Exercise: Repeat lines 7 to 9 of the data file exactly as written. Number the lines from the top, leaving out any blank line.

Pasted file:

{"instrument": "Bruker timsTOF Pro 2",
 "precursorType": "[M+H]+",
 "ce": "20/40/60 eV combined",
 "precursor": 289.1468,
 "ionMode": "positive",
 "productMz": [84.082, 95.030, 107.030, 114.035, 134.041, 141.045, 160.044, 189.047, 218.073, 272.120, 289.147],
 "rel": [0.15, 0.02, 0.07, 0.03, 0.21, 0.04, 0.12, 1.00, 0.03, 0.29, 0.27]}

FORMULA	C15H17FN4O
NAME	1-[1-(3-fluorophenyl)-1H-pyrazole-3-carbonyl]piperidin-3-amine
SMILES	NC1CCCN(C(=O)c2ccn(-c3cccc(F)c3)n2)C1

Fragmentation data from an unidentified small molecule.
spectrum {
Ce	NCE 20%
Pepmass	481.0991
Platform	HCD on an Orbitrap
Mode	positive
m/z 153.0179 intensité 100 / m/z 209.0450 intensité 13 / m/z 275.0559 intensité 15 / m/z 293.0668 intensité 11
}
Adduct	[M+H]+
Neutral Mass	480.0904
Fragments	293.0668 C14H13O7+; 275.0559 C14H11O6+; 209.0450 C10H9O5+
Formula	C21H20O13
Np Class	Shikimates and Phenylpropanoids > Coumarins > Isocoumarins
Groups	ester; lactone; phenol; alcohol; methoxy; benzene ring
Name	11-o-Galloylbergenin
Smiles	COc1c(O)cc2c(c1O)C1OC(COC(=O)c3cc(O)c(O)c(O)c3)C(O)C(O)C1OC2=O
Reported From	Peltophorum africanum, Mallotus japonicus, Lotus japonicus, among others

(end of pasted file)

 "rel": [0.15, 0.02, 0.07, 0.03, 0.21, 0.04, 0.12, 1.00, 0.03, 0.29, 0.27]}

FORMULA	C15H17FN4O
NAME	1-[1-(3-fluorophenyl)-1H-pyrazole-3-carbonyl]piperidin-3-amine